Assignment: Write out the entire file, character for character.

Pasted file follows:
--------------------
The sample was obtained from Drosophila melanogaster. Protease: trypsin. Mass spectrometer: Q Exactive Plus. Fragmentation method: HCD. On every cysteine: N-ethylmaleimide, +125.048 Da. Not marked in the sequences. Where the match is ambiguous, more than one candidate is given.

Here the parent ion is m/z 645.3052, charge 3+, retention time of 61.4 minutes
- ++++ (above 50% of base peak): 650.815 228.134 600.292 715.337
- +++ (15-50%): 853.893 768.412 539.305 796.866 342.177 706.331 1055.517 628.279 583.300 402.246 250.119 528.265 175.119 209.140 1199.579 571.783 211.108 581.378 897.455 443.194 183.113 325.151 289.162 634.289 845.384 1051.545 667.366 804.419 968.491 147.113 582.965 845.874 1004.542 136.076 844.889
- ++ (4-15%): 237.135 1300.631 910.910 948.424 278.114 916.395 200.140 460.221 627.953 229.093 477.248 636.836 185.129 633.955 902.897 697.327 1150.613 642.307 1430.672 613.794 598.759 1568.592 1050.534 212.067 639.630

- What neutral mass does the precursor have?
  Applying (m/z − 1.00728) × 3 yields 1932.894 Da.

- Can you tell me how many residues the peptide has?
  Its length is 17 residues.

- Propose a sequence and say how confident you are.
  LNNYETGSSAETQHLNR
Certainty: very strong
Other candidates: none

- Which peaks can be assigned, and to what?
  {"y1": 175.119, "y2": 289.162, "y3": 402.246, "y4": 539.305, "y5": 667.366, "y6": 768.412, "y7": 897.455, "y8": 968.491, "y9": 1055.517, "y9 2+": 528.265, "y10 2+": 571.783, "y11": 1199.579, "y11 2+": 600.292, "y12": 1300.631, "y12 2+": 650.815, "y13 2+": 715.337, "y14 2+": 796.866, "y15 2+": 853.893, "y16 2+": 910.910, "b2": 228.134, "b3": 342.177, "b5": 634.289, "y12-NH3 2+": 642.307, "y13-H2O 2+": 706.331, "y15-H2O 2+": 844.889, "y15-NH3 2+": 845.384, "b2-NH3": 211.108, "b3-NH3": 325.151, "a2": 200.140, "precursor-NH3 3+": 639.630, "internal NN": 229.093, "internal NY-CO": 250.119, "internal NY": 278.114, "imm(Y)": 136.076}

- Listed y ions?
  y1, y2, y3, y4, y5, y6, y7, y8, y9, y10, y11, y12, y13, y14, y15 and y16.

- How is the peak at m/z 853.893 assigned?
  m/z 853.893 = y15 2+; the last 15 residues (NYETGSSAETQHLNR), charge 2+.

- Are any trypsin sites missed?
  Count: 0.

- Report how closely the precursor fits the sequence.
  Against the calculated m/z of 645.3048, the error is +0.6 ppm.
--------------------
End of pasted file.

The sample was obtained from Drosophila melanogaster. Protease: trypsin. Mass spectrometer: Q Exactive Plus. Fragmentation method: HCD. On every cysteine: N-ethylmaleimide, +125.048 Da. Not marked in the sequences. Where the match is ambiguous, more than one candidate is given.

Here the parent ion is m/z 645.3052, charge 3+, retention time of 61.4 minutes
- ++++ (above 50% of base peak): 650.815 228.134 600.292 715.337
- +++ (15-50%): 853.893 768.412 539.305 796.866 342.177 706.331 1055.517 628.279 583.300 402.246 250.119 528.265 175.119 209.140 1199.579 571.783 211.108 581.378 897.455 443.194 183.113 325.151 289.162 634.289 845.384 1051.545 667.366 804.419 968.491 147.113 582.965 845.874 1004.542 136.076 844.889
- ++ (4-15%): 237.135 1300.631 910.910 948.424 278.114 916.395 200.140 460.221 627.953 229.093 477.248 636.836 185.129 633.955 902.897 697.327 1150.613 642.307 1430.672 613.794 598.759 1568.592 1050.534 212.067 639.630

- What neutral mass does the precursor have?
  Applying (m/z − 1.00728) × 3 yields 1932.894 Da.

- Can you tell me how many residues the peptide has?
  Its length is 17 residues.

- Propose a sequence and say how confident you are.
  LNNYETGSSAETQHLNR
Certainty: very strong
Other candidates: none

- Which peaks can be assigned, and to what?
  {"y1": 175.119, "y2": 289.162, "y3": 402.246, "y4": 539.305, "y5": 667.366, "y6": 768.412, "y7": 897.455, "y8": 968.491, "y9": 1055.517, "y9 2+": 528.265, "y10 2+": 571.783, "y11": 1199.579, "y11 2+": 600.292, "y12": 1300.631, "y12 2+": 650.815, "y13 2+": 715.337, "y14 2+": 796.866, "y15 2+": 853.893, "y16 2+": 910.910, "b2": 228.134, "b3": 342.177, "b5": 634.289, "y12-NH3 2+": 642.307, "y13-H2O 2+": 706.331, "y15-H2O 2+": 844.889, "y15-NH3 2+": 845.384, "b2-NH3": 211.108, "b3-NH3": 325.151, "a2": 200.140, "precursor-NH3 3+": 639.630, "internal NN": 229.093, "internal NY-CO": 250.119, "internal NY": 278.114, "imm(Y)": 136.076}

- Listed y ions?
  y1, y2, y3, y4, y5, y6, y7, y8, y9, y10, y11, y12, y13, y14, y15 and y16.

- How is the peak at m/z 853.893 assigned?
  m/z 853.893 = y15 2+; the last 15 residues (NYETGSSAETQHLNR), charge 2+.

- Are any trypsin sites missed?
  Count: 0.

- Report how closely the precursor fits the sequence.
  Against the calculated m/z of 645.3048, the error is +0.6 ppm.